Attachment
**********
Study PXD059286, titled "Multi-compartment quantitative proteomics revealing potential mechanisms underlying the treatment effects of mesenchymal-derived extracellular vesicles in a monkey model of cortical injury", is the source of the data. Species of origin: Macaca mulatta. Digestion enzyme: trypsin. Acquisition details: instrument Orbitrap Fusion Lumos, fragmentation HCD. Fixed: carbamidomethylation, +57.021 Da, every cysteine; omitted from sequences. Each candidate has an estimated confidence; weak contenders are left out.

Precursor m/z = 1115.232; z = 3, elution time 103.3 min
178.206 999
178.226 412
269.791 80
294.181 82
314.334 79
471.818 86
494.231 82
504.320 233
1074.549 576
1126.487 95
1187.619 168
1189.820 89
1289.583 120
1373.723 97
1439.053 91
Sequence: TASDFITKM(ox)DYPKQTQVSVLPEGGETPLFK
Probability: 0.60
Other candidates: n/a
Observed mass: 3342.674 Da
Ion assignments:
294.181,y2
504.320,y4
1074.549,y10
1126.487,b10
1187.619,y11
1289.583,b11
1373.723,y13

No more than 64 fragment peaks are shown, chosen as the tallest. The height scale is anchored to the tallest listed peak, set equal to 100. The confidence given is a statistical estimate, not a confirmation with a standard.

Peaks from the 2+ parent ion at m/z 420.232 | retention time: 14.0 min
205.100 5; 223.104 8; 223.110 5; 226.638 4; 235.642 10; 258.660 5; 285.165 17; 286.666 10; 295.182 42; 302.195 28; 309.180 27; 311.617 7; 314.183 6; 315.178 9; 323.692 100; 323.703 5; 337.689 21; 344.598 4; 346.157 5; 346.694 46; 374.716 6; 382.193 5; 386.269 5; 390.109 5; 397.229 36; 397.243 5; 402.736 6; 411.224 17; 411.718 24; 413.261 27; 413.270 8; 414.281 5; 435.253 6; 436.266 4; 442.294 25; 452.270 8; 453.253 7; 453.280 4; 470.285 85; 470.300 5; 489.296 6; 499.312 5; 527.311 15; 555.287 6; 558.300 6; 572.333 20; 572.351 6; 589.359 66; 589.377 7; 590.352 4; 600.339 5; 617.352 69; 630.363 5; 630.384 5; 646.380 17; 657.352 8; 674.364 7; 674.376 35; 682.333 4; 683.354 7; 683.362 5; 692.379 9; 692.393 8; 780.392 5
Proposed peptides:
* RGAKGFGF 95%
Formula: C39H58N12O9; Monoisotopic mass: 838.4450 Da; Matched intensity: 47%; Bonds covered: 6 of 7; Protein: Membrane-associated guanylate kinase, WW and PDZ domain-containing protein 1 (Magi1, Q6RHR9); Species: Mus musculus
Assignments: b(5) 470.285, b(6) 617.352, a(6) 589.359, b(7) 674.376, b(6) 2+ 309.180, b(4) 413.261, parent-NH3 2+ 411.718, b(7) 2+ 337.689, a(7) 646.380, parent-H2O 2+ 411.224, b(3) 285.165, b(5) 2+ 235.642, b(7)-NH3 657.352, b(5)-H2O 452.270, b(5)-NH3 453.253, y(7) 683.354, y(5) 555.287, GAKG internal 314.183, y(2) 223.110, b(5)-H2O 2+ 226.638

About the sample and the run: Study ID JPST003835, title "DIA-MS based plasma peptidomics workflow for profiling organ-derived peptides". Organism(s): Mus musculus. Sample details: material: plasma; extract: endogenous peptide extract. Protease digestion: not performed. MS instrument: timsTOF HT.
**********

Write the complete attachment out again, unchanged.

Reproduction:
Study PXD059286, titled "Multi-compartment quantitative proteomics revealing potential mechanisms underlying the treatment effects of mesenchymal-derived extracellular vesicles in a monkey model of cortical injury", is the source of the data. Species of origin: Macaca mulatta. Digestion enzyme: trypsin. Acquisition details: instrument Orbitrap Fusion Lumos, fragmentation HCD. Fixed: carbamidomethylation, +57.021 Da, every cysteine; omitted from sequences. Each candidate has an estimated confidence; weak contenders are left out.

Precursor m/z = 1115.232; z = 3, elution time 103.3 min
178.206 999
178.226 412
269.791 80
294.181 82
314.334 79
471.818 86
494.231 82
504.320 233
1074.549 576
1126.487 95
1187.619 168
1189.820 89
1289.583 120
1373.723 97
1439.053 91
Sequence: TASDFITKM(ox)DYPKQTQVSVLPEGGETPLFK
Probability: 0.60
Other candidates: n/a
Observed mass: 3342.674 Da
Ion assignments:
294.181,y2
504.320,y4
1074.549,y10
1126.487,b10
1187.619,y11
1289.583,b11
1373.723,y13

No more than 64 fragment peaks are shown, chosen as the tallest. The height scale is anchored to the tallest listed peak, set equal to 100. The confidence given is a statistical estimate, not a confirmation with a standard.

Peaks from the 2+ parent ion at m/z 420.232 | retention time: 14.0 min
205.100 5; 223.104 8; 223.110 5; 226.638 4; 235.642 10; 258.660 5; 285.165 17; 286.666 10; 295.182 42; 302.195 28; 309.180 27; 311.617 7; 314.183 6; 315.178 9; 323.692 100; 323.703 5; 337.689 21; 344.598 4; 346.157 5; 346.694 46; 374.716 6; 382.193 5; 386.269 5; 390.109 5; 397.229 36; 397.243 5; 402.736 6; 411.224 17; 411.718 24; 413.261 27; 413.270 8; 414.281 5; 435.253 6; 436.266 4; 442.294 25; 452.270 8; 453.253 7; 453.280 4; 470.285 85; 470.300 5; 489.296 6; 499.312 5; 527.311 15; 555.287 6; 558.300 6; 572.333 20; 572.351 6; 589.359 66; 589.377 7; 590.352 4; 600.339 5; 617.352 69; 630.363 5; 630.384 5; 646.380 17; 657.352 8; 674.364 7; 674.376 35; 682.333 4; 683.354 7; 683.362 5; 692.379 9; 692.393 8; 780.392 5
Proposed peptides:
* RGAKGFGF 95%
Formula: C39H58N12O9; Monoisotopic mass: 838.4450 Da; Matched intensity: 47%; Bonds covered: 6 of 7; Protein: Membrane-associated guanylate kinase, WW and PDZ domain-containing protein 1 (Magi1, Q6RHR9); Species: Mus musculus
Assignments: b(5) 470.285, b(6) 617.352, a(6) 589.359, b(7) 674.376, b(6) 2+ 309.180, b(4) 413.261, parent-NH3 2+ 411.718, b(7) 2+ 337.689, a(7) 646.380, parent-H2O 2+ 411.224, b(3) 285.165, b(5) 2+ 235.642, b(7)-NH3 657.352, b(5)-H2O 452.270, b(5)-NH3 453.253, y(7) 683.354, y(5) 555.287, GAKG internal 314.183, y(2) 223.110, b(5)-H2O 2+ 226.638

About the sample and the run: Study ID JPST003835, title "DIA-MS based plasma peptidomics workflow for profiling organ-derived peptides". Organism(s): Mus musculus. Sample details: material: plasma; extract: endogenous peptide extract. Protease digestion: not performed. MS instrument: timsTOF HT.